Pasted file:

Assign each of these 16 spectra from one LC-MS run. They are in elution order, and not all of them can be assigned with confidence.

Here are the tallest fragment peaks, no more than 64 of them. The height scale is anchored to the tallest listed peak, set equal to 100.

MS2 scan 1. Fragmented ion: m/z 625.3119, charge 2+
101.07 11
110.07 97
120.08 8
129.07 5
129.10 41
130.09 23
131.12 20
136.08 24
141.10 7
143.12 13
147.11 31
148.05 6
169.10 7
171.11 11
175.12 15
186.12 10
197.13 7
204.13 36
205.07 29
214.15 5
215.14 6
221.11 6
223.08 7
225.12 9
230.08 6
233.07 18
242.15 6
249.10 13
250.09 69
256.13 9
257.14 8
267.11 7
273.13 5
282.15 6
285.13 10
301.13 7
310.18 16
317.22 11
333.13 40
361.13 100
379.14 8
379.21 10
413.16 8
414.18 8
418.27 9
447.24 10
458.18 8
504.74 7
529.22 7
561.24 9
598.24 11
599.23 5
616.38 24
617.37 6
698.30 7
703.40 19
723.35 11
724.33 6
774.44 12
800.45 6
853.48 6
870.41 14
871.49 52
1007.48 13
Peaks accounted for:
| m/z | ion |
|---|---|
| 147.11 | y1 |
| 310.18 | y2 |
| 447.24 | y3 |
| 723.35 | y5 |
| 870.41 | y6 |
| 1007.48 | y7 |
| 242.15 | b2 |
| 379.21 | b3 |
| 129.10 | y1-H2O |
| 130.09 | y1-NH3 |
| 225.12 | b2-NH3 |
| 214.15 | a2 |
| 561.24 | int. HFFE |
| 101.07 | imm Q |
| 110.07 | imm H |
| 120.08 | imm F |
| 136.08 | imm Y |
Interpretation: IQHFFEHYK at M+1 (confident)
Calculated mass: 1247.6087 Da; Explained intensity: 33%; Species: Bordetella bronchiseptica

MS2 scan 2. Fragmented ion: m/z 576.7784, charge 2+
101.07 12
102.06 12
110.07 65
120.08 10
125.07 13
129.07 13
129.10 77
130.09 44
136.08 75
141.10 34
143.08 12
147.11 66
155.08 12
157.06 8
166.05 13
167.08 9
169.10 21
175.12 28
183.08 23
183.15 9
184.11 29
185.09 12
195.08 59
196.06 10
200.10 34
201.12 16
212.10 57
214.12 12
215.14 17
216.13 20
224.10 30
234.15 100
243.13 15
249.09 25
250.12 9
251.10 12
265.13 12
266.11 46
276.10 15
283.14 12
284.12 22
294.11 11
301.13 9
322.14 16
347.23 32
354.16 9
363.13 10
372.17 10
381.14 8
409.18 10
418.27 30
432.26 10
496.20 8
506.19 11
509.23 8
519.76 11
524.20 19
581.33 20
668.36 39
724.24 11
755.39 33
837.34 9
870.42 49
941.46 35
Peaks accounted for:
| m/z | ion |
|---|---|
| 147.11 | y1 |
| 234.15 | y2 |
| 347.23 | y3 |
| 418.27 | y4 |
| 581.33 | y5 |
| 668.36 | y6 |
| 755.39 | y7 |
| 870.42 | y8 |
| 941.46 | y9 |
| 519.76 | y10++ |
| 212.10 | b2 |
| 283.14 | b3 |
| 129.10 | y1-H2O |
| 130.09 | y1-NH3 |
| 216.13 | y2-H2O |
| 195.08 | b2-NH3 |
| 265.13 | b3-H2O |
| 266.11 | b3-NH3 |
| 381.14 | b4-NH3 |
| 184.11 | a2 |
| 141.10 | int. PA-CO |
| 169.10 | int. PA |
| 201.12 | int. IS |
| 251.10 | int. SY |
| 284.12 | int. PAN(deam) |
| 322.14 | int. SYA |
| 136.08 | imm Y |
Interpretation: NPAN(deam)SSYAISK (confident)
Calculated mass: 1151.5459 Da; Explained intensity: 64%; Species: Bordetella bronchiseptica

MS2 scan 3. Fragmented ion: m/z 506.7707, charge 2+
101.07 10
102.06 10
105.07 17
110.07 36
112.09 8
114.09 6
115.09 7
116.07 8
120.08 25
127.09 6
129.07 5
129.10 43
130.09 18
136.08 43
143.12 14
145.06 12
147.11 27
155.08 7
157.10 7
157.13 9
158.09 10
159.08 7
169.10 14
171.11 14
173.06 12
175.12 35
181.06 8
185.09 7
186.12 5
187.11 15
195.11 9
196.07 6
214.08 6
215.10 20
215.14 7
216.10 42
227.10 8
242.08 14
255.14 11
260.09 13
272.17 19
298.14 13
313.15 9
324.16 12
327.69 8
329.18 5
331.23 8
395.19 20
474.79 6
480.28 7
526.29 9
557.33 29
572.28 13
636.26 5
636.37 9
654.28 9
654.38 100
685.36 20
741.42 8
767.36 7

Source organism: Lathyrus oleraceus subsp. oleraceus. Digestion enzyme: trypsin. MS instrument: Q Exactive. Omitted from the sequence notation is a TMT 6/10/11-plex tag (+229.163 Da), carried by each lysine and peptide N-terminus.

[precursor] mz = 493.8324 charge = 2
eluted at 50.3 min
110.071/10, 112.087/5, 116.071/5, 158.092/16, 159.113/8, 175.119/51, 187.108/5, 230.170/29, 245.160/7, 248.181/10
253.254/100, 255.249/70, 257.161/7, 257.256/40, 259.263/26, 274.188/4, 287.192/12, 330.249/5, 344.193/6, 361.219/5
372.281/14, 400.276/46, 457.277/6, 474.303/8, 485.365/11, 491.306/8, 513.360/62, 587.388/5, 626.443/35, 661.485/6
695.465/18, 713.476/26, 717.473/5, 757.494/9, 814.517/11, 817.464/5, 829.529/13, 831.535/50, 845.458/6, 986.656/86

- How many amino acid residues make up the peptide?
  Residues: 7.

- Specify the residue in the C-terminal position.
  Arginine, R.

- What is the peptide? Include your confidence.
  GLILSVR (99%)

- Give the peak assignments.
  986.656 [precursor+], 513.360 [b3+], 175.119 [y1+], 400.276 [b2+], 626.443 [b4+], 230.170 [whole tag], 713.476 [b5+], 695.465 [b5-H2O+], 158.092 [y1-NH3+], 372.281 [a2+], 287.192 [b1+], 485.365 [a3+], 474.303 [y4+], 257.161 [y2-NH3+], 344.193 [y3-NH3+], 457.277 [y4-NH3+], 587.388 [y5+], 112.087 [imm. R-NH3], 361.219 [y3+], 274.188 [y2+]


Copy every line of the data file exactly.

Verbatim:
Assign each of these 16 spectra from one LC-MS run. They are in elution order, and not all of them can be assigned with confidence.

Here are the tallest fragment peaks, no more than 64 of them. The height scale is anchored to the tallest listed peak, set equal to 100.

MS2 scan 1. Fragmented ion: m/z 625.3119, charge 2+
101.07 11
110.07 97
120.08 8
129.07 5
129.10 41
130.09 23
131.12 20
136.08 24
141.10 7
143.12 13
147.11 31
148.05 6
169.10 7
171.11 11
175.12 15
186.12 10
197.13 7
204.13 36
205.07 29
214.15 5
215.14 6
221.11 6
223.08 7
225.12 9
230.08 6
233.07 18
242.15 6
249.10 13
250.09 69
256.13 9
257.14 8
267.11 7
273.13 5
282.15 6
285.13 10
301.13 7
310.18 16
317.22 11
333.13 40
361.13 100
379.14 8
379.21 10
413.16 8
414.18 8
418.27 9
447.24 10
458.18 8
504.74 7
529.22 7
561.24 9
598.24 11
599.23 5
616.38 24
617.37 6
698.30 7
703.40 19
723.35 11
724.33 6
774.44 12
800.45 6
853.48 6
870.41 14
871.49 52
1007.48 13
Peaks accounted for:
| m/z | ion |
|---|---|
| 147.11 | y1 |
| 310.18 | y2 |
| 447.24 | y3 |
| 723.35 | y5 |
| 870.41 | y6 |
| 1007.48 | y7 |
| 242.15 | b2 |
| 379.21 | b3 |
| 129.10 | y1-H2O |
| 130.09 | y1-NH3 |
| 225.12 | b2-NH3 |
| 214.15 | a2 |
| 561.24 | int. HFFE |
| 101.07 | imm Q |
| 110.07 | imm H |
| 120.08 | imm F |
| 136.08 | imm Y |
Interpretation: IQHFFEHYK at M+1 (confident)
Calculated mass: 1247.6087 Da; Explained intensity: 33%; Species: Bordetella bronchiseptica

MS2 scan 2. Fragmented ion: m/z 576.7784, charge 2+
101.07 12
102.06 12
110.07 65
120.08 10
125.07 13
129.07 13
129.10 77
130.09 44
136.08 75
141.10 34
143.08 12
147.11 66
155.08 12
157.06 8
166.05 13
167.08 9
169.10 21
175.12 28
183.08 23
183.15 9
184.11 29
185.09 12
195.08 59
196.06 10
200.10 34
201.12 16
212.10 57
214.12 12
215.14 17
216.13 20
224.10 30
234.15 100
243.13 15
249.09 25
250.12 9
251.10 12
265.13 12
266.11 46
276.10 15
283.14 12
284.12 22
294.11 11
301.13 9
322.14 16
347.23 32
354.16 9
363.13 10
372.17 10
381.14 8
409.18 10
418.27 30
432.26 10
496.20 8
506.19 11
509.23 8
519.76 11
524.20 19
581.33 20
668.36 39
724.24 11
755.39 33
837.34 9
870.42 49
941.46 35
Peaks accounted for:
| m/z | ion |
|---|---|
| 147.11 | y1 |
| 234.15 | y2 |
| 347.23 | y3 |
| 418.27 | y4 |
| 581.33 | y5 |
| 668.36 | y6 |
| 755.39 | y7 |
| 870.42 | y8 |
| 941.46 | y9 |
| 519.76 | y10++ |
| 212.10 | b2 |
| 283.14 | b3 |
| 129.10 | y1-H2O |
| 130.09 | y1-NH3 |
| 216.13 | y2-H2O |
| 195.08 | b2-NH3 |
| 265.13 | b3-H2O |
| 266.11 | b3-NH3 |
| 381.14 | b4-NH3 |
| 184.11 | a2 |
| 141.10 | int. PA-CO |
| 169.10 | int. PA |
| 201.12 | int. IS |
| 251.10 | int. SY |
| 284.12 | int. PAN(deam) |
| 322.14 | int. SYA |
| 136.08 | imm Y |
Interpretation: NPAN(deam)SSYAISK (confident)
Calculated mass: 1151.5459 Da; Explained intensity: 64%; Species: Bordetella bronchiseptica

MS2 scan 3. Fragmented ion: m/z 506.7707, charge 2+
101.07 10
102.06 10
105.07 17
110.07 36
112.09 8
114.09 6
115.09 7
116.07 8
120.08 25
127.09 6
129.07 5
129.10 43
130.09 18
136.08 43
143.12 14
145.06 12
147.11 27
155.08 7
157.10 7
157.13 9
158.09 10
159.08 7
169.10 14
171.11 14
173.06 12
175.12 35
181.06 8
185.09 7
186.12 5
187.11 15
195.11 9
196.07 6
214.08 6
215.10 20
215.14 7
216.10 42
227.10 8
242.08 14
255.14 11
260.09 13
272.17 19
298.14 13
313.15 9
324.16 12
327.69 8
329.18 5
331.23 8
395.19 20
474.79 6
480.28 7
526.29 9
557.33 29
572.28 13
636.26 5
636.37 9
654.28 9
654.38 100
685.36 20
741.42 8
767.36 7

Source organism: Lathyrus oleraceus subsp. oleraceus. Digestion enzyme: trypsin. MS instrument: Q Exactive. Omitted from the sequence notation is a TMT 6/10/11-plex tag (+229.163 Da), carried by each lysine and peptide N-terminus.

[precursor] mz = 493.8324 charge = 2
eluted at 50.3 min
110.071/10, 112.087/5, 116.071/5, 158.092/16, 159.113/8, 175.119/51, 187.108/5, 230.170/29, 245.160/7, 248.181/10
253.254/100, 255.249/70, 257.161/7, 257.256/40, 259.263/26, 274.188/4, 287.192/12, 330.249/5, 344.193/6, 361.219/5
372.281/14, 400.276/46, 457.277/6, 474.303/8, 485.365/11, 491.306/8, 513.360/62, 587.388/5, 626.443/35, 661.485/6
695.465/18, 713.476/26, 717.473/5, 757.494/9, 814.517/11, 817.464/5, 829.529/13, 831.535/50, 845.458/6, 986.656/86

- How many amino acid residues make up the peptide?
  Residues: 7.

- Specify the residue in the C-terminal position.
  Arginine, R.

- What is the peptide? Include your confidence.
  GLILSVR (99%)

- Give the peak assignments.
  986.656 [precursor+], 513.360 [b3+], 175.119 [y1+], 400.276 [b2+], 626.443 [b4+], 230.170 [whole tag], 713.476 [b5+], 695.465 [b5-H2O+], 158.092 [y1-NH3+], 372.281 [a2+], 287.192 [b1+], 485.365 [a3+], 474.303 [y4+], 257.161 [y2-NH3+], 344.193 [y3-NH3+], 457.277 [y4-NH3+], 587.388 [y5+], 112.087 [imm. R-NH3], 361.219 [y3+], 274.188 [y2+]